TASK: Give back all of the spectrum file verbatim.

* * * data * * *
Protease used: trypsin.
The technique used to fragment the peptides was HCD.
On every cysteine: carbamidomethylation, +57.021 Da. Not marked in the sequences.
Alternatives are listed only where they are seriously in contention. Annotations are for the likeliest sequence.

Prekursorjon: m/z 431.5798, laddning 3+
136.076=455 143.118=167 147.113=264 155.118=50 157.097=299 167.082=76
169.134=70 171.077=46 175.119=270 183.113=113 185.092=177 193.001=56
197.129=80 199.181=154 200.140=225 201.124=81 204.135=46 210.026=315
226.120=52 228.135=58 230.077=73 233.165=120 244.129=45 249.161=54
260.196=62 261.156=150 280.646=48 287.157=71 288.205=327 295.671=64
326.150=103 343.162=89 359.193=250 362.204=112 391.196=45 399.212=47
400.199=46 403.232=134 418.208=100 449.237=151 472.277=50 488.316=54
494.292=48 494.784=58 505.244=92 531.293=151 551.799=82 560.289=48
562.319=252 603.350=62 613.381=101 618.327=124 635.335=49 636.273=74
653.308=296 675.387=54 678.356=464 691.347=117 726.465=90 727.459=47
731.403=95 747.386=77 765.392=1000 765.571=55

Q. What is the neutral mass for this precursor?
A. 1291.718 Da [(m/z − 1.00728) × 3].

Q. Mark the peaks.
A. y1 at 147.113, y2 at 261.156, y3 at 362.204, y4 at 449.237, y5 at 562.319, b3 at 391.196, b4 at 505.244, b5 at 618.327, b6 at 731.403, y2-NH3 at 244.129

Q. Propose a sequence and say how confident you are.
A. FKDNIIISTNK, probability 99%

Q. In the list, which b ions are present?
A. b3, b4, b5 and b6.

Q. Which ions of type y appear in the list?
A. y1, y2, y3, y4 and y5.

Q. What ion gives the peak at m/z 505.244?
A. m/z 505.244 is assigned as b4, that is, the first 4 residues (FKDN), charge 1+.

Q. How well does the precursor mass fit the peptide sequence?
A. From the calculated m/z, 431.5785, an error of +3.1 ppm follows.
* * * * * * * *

Protease used: trypsin.
The technique used to fragment the peptides was HCD.
On every cysteine: carbamidomethylation, +57.021 Da. Not marked in the sequences.
Alternatives are listed only where they are seriously in contention. Annotations are for the likeliest sequence.

Prekursorjon: m/z 431.5798, laddning 3+
136.076=455 143.118=167 147.113=264 155.118=50 157.097=299 167.082=76
169.134=70 171.077=46 175.119=270 183.113=113 185.092=177 193.001=56
197.129=80 199.181=154 200.140=225 201.124=81 204.135=46 210.026=315
226.120=52 228.135=58 230.077=73 233.165=120 244.129=45 249.161=54
260.196=62 261.156=150 280.646=48 287.157=71 288.205=327 295.671=64
326.150=103 343.162=89 359.193=250 362.204=112 391.196=45 399.212=47
400.199=46 403.232=134 418.208=100 449.237=151 472.277=50 488.316=54
494.292=48 494.784=58 505.244=92 531.293=151 551.799=82 560.289=48
562.319=252 603.350=62 613.381=101 618.327=124 635.335=49 636.273=74
653.308=296 675.387=54 678.356=464 691.347=117 726.465=90 727.459=47
731.403=95 747.386=77 765.392=1000 765.571=55

Q. What is the neutral mass for this precursor?
A. 1291.718 Da [(m/z − 1.00728) × 3].

Q. Mark the peaks.
A. y1 at 147.113, y2 at 261.156, y3 at 362.204, y4 at 449.237, y5 at 562.319, b3 at 391.196, b4 at 505.244, b5 at 618.327, b6 at 731.403, y2-NH3 at 244.129

Q. Propose a sequence and say how confident you are.
A. FKDNIIISTNK, probability 99%

Q. In the list, which b ions are present?
A. b3, b4, b5 and b6.

Q. Which ions of type y appear in the list?
A. y1, y2, y3, y4 and y5.

Q. What ion gives the peak at m/z 505.244?
A. m/z 505.244 is assigned as b4, that is, the first 4 residues (FKDN), charge 1+.

Q. How well does the precursor mass fit the peptide sequence?
A. From the calculated m/z, 431.5785, an error of +3.1 ppm follows.